Stealthy Seattle startup Qumulo is surfacing today to announce that it raised $40 million to boost development and marketing of its enterprise storage platform.
Qumulo was started in 2012 by veterans of Isilon and quickly raised $24.5 million to build a next-generation storage system taking advantage of the performance of solid-state memory, which is becoming a widely used technology. It has kept a low profile while building the product, a team and roster of early customers.
The company began selling its product six months ago — after 18 months of research and meetings with potential customers — and has yet to see a data loss or outage, according to Chief Executive Peter Godman. He said the company isn’t yet ready to name customers or provide details about sales, but it’s on course to potentially become one of Seattle’s next major tech companies.
Qumulo developed software that’s used not just to handle massive storage systems, but to manage the data within those systems. Its software can be used on cloud storage systems, inside a virtual machine or on dedicated storage hardware, including storage hardware that Qumulo may assemble and sell with its software.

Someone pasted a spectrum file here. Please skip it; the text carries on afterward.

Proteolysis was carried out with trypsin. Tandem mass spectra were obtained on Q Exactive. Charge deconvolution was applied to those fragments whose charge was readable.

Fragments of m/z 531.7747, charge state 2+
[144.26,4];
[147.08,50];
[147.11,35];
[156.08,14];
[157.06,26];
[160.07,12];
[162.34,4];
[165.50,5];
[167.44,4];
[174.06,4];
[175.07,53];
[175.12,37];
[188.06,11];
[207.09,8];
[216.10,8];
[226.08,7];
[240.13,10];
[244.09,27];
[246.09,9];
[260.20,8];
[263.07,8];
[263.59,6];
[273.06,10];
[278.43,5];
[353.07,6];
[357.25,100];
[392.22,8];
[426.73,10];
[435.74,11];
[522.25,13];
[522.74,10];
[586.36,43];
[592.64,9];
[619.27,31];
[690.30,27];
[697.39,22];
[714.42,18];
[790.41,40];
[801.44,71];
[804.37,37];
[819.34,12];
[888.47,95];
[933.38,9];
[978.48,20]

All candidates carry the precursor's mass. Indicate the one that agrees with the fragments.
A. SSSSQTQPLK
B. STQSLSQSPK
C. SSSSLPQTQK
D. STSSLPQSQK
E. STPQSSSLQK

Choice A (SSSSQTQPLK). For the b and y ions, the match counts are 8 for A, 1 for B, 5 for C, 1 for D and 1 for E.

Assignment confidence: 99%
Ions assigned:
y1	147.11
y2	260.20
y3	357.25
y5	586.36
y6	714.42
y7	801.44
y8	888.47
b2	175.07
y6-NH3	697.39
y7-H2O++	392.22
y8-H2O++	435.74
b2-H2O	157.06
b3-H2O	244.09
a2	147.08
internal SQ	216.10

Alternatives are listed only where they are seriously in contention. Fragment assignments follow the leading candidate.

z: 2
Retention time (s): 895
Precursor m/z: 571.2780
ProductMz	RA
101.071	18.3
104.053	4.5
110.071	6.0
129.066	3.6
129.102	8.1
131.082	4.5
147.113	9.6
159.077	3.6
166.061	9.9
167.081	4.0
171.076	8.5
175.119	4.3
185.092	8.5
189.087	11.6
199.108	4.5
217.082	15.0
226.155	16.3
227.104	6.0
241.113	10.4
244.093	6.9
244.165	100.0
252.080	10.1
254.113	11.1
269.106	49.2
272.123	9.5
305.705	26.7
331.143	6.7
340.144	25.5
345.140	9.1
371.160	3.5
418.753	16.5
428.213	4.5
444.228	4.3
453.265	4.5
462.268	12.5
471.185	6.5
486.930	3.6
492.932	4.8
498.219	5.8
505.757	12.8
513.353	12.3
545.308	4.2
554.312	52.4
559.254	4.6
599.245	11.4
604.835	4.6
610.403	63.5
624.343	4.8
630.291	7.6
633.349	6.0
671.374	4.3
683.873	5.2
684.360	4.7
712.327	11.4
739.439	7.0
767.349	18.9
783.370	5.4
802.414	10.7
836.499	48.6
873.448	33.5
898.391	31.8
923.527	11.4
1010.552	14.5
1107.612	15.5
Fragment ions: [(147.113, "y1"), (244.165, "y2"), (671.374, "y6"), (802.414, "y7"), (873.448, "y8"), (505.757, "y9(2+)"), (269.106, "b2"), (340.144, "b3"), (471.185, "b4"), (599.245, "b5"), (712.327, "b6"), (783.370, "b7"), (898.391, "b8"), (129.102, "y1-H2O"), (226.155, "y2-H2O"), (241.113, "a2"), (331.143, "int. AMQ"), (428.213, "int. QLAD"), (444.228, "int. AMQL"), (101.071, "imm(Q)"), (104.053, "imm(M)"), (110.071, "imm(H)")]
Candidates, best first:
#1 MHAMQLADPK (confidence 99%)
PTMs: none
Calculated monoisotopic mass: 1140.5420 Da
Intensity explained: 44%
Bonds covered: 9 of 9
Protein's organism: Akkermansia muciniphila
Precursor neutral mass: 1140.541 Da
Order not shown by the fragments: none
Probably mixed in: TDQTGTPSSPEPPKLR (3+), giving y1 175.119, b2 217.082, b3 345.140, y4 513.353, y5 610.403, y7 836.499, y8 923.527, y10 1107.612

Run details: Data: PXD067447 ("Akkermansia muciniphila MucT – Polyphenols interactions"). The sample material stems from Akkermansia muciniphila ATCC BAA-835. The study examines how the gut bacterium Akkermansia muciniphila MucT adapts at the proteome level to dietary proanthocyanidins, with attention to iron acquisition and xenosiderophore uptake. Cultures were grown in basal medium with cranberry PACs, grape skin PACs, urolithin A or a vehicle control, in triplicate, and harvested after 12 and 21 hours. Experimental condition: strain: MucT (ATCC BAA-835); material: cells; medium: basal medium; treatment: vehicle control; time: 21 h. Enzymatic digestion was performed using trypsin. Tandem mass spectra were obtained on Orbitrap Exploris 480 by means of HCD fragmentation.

“It’s really great at telling you things about your data footprint,” Godman said, adding that it’s like having an “active adviser” telling users about their data.
Advanced storage systems are in demand as companies struggle to manage an avalanche of data. Godman said “it’s a moment where so much is changing” and new solutions are needed now that companies are going from managing perhaps 10 million digital files to a billion files.
Based at the Century Square building downtown, Qumulo employs 90 people. That’s up from the 18 people on board when it last raised capital in late 2012.
Godman wouldn’t provide a growth forecast but said he expects the company to be larger than Isilon, which had 500 employees when it was sold to EMC for $2.25 billion in 2010.
The latest round was led by the prominent Silicon Valley venture firm Kleiner Perkins Caufield & Byers, which may raise Qumulo’s profile and lead to introductions in California. Previous investors Highland Capital, Madrona Venture Group and Valhalla Partners also contributed. Including seed funding, the company has now raised $67 million.
“Qumulo is poised to disrupt a huge and rapidly growing market,” Wen Hsieh, partner at KPCB, said in a release. “They have quietly assembled a world-class team including ex-Isilon technical leadership to tackle and change the way enterprises deal with the massive explosion of digital data, such as files, music, pictures and videos.”
The company also announced that Hsieh is joining its board, along with Isilon co-founder Sujal Patel and Madrona managing director, Matt McIlwain.
Patel said in the release that Qumulo has “the rare expertise required to build high performance, massive scale-out NAS [network attached storage] software.”